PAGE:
Government of Ontario Invests in St. Thomas Mobile Crisis Intervention Team to Support People in Crisis
St. Thomas, May 24, 2019 - Solicitor General Sylvia Jones was joined today at St.
Thomas Police Headquarters by Elgin-Middlesex-London MPP Jeff Yurek, and Christine
Elliott, Deputy Premier and Minister of Health and Long-Term Care, to highlight
the government's commitment to public safety and mental health with an investment
in a Mobile Crisis Intervention Team that will assist the local police service to
connect people to the mental health services they need.
"Our local police and mental health advocates have told me they need continued support
for their mobile crisis intervention team," said Yurek. "We are answering their
calls and recognize the valuable service these teams provide. Our government has
been clear: mental health and addictions supports are a priority. The people of
St. Thomas will be the ones who benefit from today's investment."
The Canadian Mental Health Association (CMHA) Elgin will receive $70,575 to fund
a mental health worker who will work with police to engage individuals in crisis,
de-escalate high-pressure situations and connect individuals with necessary health
supports. CMHA Elgin will also receive $70,575 for a Post-Court Transitional Case
Manager to support individuals with mental illness released on bail, found not guilty
or released without detention to engage community mental health services and supportive
"Last week, our Government announced mental health services for the justice sector
that will improve safety for the people of Ontario and increase support for frontline
workers," said Jones. "What we need is an integrated justice system that recognizes
the impact of mental health and addictions on our own frontline staff, as well as
the people who come in contact with police and other justice workers. Mobile Crisis
Intervention Teams are a proven model that have improved outcomes for the people.
Ontario's investments in mental health supports in the justice sector are part of
the whole-of-government approach to fix the fragmented mental health system. Mobile
Crisis Intervention Teams are integrated with Safe Beds and Transitional Case Managers
that help to stabilize the individuals and case managers who follow individuals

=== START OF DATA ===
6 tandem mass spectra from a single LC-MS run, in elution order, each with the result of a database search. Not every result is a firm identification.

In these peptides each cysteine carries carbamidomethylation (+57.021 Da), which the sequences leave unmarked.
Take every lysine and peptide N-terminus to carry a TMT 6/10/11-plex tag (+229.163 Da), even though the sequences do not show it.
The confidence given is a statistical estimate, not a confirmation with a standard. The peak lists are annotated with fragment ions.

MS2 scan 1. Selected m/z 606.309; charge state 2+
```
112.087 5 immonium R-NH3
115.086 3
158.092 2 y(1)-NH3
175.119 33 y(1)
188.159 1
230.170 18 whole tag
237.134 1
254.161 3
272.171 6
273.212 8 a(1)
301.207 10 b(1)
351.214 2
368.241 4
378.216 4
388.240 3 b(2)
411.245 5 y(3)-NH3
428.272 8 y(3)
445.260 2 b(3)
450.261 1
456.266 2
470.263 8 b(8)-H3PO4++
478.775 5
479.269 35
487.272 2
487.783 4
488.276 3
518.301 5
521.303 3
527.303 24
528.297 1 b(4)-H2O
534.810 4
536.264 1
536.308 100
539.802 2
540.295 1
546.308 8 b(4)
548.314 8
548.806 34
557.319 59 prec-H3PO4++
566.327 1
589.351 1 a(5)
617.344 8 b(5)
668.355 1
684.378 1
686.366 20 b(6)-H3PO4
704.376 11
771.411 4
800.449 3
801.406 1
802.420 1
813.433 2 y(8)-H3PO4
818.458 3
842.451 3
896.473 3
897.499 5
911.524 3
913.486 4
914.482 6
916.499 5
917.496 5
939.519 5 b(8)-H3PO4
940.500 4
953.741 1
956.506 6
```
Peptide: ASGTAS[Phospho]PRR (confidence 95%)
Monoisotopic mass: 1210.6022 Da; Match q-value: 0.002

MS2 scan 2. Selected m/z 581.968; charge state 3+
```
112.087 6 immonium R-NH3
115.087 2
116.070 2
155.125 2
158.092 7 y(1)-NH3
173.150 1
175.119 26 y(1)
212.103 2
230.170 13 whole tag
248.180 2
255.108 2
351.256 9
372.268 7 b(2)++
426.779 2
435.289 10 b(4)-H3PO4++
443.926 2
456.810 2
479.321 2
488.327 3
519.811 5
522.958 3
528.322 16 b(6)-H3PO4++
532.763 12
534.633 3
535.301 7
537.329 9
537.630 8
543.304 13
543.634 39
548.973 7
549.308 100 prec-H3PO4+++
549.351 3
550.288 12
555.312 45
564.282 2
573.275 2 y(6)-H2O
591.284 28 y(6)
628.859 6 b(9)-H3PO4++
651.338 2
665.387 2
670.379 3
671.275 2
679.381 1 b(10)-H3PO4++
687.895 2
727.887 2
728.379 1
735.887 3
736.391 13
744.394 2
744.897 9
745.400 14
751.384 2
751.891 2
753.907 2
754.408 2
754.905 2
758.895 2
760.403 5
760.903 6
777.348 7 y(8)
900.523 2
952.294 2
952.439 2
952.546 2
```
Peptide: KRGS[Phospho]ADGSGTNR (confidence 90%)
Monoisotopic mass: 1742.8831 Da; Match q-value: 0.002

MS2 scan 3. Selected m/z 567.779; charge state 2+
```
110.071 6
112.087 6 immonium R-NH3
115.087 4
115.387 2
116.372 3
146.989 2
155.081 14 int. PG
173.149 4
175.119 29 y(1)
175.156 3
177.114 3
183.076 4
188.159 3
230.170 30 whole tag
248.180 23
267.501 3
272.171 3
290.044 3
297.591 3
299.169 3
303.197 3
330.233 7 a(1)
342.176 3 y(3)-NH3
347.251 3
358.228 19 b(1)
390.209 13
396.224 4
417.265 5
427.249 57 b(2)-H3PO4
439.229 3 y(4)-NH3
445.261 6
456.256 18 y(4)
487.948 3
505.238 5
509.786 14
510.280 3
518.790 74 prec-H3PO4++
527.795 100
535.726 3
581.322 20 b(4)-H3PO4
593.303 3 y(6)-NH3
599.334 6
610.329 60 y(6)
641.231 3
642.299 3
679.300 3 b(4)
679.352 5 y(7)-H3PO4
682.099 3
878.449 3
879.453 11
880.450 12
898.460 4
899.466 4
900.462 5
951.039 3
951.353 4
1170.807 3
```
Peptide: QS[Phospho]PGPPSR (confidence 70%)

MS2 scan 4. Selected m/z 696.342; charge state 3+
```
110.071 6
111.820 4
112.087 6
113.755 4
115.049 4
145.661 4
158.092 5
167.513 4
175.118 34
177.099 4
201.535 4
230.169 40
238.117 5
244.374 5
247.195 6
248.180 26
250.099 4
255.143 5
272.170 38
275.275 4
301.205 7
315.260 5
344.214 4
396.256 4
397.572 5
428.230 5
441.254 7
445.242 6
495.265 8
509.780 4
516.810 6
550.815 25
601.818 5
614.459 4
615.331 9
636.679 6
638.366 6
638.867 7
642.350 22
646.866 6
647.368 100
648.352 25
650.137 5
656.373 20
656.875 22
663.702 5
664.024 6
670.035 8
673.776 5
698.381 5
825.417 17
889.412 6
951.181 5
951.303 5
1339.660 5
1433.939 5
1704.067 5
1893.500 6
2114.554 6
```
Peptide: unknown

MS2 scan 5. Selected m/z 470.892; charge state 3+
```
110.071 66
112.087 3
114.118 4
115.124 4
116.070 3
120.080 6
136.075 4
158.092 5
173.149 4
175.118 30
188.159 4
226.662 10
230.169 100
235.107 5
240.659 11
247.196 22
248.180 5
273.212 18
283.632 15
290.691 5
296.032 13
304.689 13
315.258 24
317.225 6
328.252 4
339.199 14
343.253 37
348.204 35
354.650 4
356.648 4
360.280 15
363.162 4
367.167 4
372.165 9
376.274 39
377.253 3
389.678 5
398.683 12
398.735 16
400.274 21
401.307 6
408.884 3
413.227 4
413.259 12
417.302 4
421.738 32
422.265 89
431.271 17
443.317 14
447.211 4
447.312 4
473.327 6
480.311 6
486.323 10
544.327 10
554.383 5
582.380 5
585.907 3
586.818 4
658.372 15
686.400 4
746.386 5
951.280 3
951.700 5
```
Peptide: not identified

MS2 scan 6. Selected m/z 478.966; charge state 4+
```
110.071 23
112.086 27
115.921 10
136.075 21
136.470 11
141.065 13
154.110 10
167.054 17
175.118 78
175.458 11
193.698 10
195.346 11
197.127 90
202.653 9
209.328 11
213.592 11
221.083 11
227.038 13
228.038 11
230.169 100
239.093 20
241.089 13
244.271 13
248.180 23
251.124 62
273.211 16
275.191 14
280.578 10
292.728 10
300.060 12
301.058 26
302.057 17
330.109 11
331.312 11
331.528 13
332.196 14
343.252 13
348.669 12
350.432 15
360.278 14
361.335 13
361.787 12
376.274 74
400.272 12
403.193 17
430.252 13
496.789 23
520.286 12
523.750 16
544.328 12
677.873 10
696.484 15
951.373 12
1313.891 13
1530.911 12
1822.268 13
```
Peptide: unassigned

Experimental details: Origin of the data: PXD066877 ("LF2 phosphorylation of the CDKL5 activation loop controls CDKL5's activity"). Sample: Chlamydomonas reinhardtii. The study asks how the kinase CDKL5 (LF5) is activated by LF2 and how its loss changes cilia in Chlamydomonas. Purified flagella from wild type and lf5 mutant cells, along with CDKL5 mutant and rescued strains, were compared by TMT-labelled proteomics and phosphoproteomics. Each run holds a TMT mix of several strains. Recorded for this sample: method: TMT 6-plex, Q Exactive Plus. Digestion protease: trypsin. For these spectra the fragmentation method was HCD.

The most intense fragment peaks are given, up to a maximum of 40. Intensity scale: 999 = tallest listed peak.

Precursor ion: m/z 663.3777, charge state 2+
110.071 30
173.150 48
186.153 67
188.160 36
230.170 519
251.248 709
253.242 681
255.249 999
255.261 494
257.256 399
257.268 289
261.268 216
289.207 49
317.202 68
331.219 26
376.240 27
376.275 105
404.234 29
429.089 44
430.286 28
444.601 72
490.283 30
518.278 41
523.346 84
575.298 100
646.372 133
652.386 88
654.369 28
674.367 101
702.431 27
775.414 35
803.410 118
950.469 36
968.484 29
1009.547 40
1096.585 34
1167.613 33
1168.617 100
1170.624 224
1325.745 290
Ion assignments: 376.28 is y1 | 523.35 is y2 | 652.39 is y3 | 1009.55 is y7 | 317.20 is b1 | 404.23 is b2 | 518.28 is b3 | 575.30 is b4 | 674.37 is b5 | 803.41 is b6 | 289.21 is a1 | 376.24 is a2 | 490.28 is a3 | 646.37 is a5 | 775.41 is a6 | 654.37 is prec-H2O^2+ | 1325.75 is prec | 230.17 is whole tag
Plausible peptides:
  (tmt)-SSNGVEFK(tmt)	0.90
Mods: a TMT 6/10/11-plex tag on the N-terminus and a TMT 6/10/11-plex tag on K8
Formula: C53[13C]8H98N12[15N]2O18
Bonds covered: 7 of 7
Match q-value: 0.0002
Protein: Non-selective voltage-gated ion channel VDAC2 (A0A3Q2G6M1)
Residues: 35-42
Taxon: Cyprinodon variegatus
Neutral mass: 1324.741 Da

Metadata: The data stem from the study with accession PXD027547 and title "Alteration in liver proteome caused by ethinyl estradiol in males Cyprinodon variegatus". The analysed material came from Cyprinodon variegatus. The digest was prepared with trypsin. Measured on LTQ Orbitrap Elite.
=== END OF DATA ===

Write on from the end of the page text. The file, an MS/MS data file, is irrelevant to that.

in the community.
"These investments are part of our government's commitment to invest $3.8 billion
over the next 10 years to develop and implement a comprehensive and connected mental
health and addictions strategy," said Elliott. "Together, we will create a connected
system of care with comprehensive wrap-around services to ensure that every Ontarian
is fully supported in their journey toward mental wellness."
"Mental health can impact our friends, colleagues, neighbours, and family members.
It is a community issue. We need to ensure the best supports are in place to help
strengthen the care being provided to people with mental health challenges in St.
Thomas. Our provincial government recognizes that a collaborative approach to community
safety and wellbeing works, and our local mental health partnership with the Canadian
Mental Health Association in Elgin is a perfect example of the approach we need
for the citizens of St. Thomas," said St. Thomas Police Service Chief Chris Herridge.
"Everyone values the work that our CMHA Mental Health Clinician, Alex Paterson,
has been doing for the community and will continue to do thanks to support from
our provincial government!"
- Investing in mental health and addictions services is part of Ontario's plan to
create a modern, sustainable, and patient-centered public health care system.
- Ontario's priority continues to be to focus our health care investments where they
will have the most impact – on frontline care that is directly accessible for patients
and their families.
- The government will invest $3.8 billion over 10 years to develop and implement a
comprehensive and connected mental health and addictions strategy.
- Mobile Crisis Rapid Response (MCRR) teams are made up of mental health workers who
work with police to engage individuals in crisis, de-escalate the situation, and
connect people with needed services.
- Some current MCRRs operate through hospitals, while others are community mental
health service providers.
- Services are either available 24 hours a day, or on nights and weekends with supplemental
services from other agencies during working hours. Crisis response teams can function
as either a primary response team (who act as first-responders and can apprehend
clients if necessary) or as secondary response teams (who assist clients after police
officers have de-escalated the situation). Local police departments determine which
model is most appropriate.
- Costs of operating mobile crisis teams are shared between the local police service
and the hospital/LHIN.
The Ministry of the Solicitor General recently announced a
comprehensive mental health program for Ontario Provincial Police personnel
and their families.